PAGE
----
This provides very useful information, and allowed me to easily cut my build times by disabling certain unnecessary builds. Having a short edit/build/debug cycle is critical for good developer productivity!
Does exactly what it says in the description. It measures the build times of your entire solution and of the individual projects. This is presented in the output, where you have to select "Build monitor" instead of build. Why this information is not presented by vanilla Visual Studio is just strange. Thanks for sharing!
This is a really cool, really useful plugin. I'm looking to make the fact-based case that we need to greatly reduce the number of projects that we've added to our current solution at work. This plugin is very useful in two ways:
1. MSBuild does not give the total build time for the solution, but this plugin does.
2. This plugin calculates the cumulative time spent building for every build in your current "session," presumably meaning "how long you've had visual studio open." This could make a great argument for investing in speeding up a solution's build times.
Very handy tool.
Any chance this is open sourced ?
I'd like to extend it, by logging in a central DB all these duration. I want to use this as a measurement in a project to improve SLN build time.
I get the following error when installing:
The extension 'Build Monitor' requires a version of the .NET Framework that is not installed.
What version of the .NET framework is required?
I was thinking of implementing something like this myself, but of course for every (good) idea there are others who have already thought of it and have even implemented it. Thank you, dear sir! Is it possible to also make the extension available for VS2010?
Thanks for the kind words.
Well, at first I actually made it for VS2010 and it was just recent that I needed an implementation of VS2012 (due to a upgrade of my developer machine to win8 where 2012 is the only version of VS installed). So I thought if I should support multiple versions of VS and here is how my mind went:
1. Since there is no need to upgrade the solution/project files when opening a VS2010 project in VS2012 I figured that everyone who are using VS2010 today will very soon be using VS2012.
2. I'm not really sure what would be the best way to maintain multiple versions so the easier choice for me is to only support VS2012. (Would be grateful for suggestions in this area)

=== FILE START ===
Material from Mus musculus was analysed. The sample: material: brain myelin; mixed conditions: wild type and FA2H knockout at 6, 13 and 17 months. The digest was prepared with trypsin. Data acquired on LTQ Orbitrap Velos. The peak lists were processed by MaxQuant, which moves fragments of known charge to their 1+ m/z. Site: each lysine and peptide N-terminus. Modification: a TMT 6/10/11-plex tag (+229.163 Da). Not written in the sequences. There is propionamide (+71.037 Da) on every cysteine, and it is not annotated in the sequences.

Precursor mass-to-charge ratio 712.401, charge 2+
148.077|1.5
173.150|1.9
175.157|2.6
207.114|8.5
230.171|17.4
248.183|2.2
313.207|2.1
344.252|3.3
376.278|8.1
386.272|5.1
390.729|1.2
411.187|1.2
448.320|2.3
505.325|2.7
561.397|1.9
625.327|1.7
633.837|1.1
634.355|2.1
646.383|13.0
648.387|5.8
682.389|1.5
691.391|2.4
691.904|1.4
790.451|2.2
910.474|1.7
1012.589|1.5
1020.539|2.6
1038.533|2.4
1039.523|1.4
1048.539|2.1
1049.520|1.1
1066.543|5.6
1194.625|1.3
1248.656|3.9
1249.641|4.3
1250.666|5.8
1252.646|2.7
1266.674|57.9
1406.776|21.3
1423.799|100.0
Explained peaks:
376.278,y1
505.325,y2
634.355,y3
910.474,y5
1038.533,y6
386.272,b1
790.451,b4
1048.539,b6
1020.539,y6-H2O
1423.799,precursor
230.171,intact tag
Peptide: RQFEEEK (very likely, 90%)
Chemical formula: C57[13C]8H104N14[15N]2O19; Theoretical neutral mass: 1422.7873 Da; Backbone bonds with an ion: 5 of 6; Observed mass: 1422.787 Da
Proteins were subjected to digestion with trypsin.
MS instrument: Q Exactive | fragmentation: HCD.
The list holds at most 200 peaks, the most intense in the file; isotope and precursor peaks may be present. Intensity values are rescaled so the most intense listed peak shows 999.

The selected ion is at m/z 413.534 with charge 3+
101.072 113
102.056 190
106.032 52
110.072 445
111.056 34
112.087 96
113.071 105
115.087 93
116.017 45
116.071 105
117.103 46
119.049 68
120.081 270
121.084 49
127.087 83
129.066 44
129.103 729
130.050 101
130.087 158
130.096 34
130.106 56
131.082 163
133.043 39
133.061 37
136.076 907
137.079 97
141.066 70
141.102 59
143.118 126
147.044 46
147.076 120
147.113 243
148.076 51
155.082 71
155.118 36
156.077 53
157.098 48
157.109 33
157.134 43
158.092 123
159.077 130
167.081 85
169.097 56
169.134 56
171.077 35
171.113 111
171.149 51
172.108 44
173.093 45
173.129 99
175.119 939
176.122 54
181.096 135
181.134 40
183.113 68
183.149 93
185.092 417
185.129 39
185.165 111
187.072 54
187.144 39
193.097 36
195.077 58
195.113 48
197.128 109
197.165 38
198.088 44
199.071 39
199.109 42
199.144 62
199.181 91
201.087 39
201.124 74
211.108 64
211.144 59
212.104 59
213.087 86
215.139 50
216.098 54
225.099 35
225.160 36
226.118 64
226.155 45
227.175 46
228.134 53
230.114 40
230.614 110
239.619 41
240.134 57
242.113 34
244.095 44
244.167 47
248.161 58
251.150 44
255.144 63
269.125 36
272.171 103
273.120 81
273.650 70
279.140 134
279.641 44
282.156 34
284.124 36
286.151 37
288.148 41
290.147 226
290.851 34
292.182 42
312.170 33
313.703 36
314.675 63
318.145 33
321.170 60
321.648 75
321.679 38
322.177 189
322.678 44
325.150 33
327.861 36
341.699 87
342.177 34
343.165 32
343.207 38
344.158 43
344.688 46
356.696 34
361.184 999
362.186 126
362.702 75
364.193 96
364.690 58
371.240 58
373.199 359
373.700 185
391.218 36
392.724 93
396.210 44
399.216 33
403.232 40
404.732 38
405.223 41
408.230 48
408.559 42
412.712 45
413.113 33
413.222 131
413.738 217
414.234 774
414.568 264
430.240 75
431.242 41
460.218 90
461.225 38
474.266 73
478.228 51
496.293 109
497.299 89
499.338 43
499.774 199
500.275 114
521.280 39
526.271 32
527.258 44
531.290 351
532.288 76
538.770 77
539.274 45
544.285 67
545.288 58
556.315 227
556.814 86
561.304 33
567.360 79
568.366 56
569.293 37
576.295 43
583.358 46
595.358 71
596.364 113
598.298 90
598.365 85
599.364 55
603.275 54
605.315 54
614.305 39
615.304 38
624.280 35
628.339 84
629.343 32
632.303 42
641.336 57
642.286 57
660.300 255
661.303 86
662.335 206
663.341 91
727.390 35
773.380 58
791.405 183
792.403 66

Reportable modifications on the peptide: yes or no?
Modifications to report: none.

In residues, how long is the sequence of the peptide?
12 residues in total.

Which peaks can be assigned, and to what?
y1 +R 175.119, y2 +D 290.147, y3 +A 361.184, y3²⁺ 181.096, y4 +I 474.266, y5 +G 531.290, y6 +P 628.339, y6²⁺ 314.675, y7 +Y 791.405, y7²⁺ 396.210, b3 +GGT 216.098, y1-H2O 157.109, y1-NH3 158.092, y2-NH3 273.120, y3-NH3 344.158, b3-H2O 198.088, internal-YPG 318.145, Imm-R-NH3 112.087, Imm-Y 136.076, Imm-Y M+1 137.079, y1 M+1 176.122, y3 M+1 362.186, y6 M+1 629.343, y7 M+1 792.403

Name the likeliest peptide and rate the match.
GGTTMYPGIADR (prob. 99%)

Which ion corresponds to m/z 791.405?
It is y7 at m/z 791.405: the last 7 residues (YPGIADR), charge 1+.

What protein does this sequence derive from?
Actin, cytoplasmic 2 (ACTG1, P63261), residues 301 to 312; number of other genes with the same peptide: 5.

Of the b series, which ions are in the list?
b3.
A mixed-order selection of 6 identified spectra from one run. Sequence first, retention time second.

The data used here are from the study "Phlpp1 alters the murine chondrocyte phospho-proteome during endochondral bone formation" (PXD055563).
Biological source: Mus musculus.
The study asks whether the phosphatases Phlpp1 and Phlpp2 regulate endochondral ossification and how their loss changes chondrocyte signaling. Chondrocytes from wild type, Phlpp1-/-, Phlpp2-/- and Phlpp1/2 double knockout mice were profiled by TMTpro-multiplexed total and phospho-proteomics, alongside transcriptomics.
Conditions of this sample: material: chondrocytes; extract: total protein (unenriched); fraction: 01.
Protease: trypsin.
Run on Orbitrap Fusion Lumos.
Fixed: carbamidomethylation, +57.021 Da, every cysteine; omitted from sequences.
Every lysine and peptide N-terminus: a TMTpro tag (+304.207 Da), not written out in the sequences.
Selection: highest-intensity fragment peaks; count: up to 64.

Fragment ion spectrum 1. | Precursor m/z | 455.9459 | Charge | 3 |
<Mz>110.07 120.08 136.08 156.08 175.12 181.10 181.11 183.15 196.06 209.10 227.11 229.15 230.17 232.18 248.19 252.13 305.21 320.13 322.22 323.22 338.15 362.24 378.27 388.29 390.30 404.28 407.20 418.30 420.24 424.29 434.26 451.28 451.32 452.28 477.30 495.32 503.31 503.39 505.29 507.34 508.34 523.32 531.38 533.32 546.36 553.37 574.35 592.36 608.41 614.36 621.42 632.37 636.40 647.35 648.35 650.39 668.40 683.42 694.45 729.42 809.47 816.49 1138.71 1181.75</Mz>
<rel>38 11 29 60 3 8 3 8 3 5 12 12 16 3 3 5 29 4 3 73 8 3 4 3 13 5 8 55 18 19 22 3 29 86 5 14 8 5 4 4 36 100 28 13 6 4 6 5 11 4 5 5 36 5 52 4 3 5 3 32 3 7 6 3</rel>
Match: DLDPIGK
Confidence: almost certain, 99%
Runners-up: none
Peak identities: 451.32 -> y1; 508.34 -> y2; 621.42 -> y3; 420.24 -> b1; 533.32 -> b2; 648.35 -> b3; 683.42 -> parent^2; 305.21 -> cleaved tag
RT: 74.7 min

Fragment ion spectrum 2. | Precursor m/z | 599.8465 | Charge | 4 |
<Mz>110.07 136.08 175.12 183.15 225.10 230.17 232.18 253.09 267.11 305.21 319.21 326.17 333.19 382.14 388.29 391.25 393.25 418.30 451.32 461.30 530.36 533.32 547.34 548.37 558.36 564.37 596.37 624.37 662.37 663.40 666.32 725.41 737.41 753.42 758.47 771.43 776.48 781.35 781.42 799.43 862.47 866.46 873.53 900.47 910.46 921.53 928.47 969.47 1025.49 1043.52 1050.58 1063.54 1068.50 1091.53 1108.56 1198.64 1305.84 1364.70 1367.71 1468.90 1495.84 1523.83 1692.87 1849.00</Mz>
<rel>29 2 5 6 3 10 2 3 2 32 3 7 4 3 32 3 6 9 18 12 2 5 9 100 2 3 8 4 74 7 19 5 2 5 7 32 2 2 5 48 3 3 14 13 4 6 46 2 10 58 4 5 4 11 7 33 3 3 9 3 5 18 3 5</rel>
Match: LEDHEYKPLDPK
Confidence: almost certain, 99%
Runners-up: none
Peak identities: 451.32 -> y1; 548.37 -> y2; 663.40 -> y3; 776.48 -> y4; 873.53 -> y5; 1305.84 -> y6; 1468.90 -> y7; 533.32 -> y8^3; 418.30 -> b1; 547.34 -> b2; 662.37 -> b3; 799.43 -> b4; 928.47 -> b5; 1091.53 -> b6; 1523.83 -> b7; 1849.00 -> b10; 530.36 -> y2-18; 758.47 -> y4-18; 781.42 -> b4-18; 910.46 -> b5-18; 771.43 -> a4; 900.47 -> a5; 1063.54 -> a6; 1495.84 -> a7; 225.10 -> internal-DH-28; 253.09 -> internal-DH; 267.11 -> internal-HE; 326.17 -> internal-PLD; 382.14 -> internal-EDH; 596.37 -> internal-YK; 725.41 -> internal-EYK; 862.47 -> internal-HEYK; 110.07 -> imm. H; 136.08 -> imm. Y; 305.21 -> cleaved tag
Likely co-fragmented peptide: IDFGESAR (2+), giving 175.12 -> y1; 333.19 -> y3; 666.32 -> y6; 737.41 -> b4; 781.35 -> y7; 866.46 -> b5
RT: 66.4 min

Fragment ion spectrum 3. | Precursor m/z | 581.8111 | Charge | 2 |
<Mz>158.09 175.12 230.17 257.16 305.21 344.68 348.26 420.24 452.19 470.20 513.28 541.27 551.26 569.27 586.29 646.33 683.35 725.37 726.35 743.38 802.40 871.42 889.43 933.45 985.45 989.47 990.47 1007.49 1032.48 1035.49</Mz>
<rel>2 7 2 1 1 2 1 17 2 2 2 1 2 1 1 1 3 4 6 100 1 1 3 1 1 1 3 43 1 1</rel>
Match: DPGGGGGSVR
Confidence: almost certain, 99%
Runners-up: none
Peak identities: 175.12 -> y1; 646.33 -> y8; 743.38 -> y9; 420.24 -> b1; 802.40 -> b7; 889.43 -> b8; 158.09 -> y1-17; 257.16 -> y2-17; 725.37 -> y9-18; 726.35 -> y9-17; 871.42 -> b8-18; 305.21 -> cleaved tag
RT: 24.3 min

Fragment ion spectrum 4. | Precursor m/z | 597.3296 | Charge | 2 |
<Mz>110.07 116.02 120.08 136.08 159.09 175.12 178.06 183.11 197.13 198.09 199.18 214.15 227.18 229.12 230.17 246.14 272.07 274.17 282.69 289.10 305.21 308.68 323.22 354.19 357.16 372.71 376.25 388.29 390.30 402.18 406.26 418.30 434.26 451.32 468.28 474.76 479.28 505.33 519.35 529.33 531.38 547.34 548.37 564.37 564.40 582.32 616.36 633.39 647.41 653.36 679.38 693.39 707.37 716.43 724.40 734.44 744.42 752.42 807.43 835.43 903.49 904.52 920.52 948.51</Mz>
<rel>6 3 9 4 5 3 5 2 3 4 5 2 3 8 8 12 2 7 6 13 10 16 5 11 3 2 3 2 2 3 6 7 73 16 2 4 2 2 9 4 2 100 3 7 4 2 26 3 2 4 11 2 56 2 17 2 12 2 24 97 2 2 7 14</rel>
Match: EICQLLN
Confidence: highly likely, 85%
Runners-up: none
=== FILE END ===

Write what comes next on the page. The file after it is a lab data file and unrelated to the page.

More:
As it is right now, I feel as if I don't have the time to maintain multiple versions. However if you are interested in contributing I could create a VS2010 branch (since there is an older version commited on Github)?
Daniel, unfortunately it's not the case that all C++ users will upgrade very soon to VS2012/13. Imagine: we switched one big project vrom VS2008 to VS2010 just 2 months ago. I tried to push to go directly to VS2013 but it seemed a too big step because of many dependencies to be recompiled and so on. Anyway, this[*] is a project of mine you can look if you want to evaluate how to support VS2010: tt's a 2xManifests and 2xProjects solution, but the code is all shared. As you already figured, supporting VS2013 and VS201x is a smaller problem. The problem is only VS2010 cause it has a different manifest syntax.
Also, for your interest, VS2010 is here to stay for a long time yet: the end of the extended support is set to be in 14/07/2020. :)
A very important information is missing in your Output as well as in json, i.e. the currently selected Platform and Configuration from Visual Studio (e.g. x64 / Release makes a huge compile time difference to x86 / Debug ).
Not yet, but that sure is the plan to support later on. I was thinking of setting up a simple website where you first of can upload the json-file (and later directly via VS push the data) and view some graphs both of actual data and perhaps of future build-time based on current data.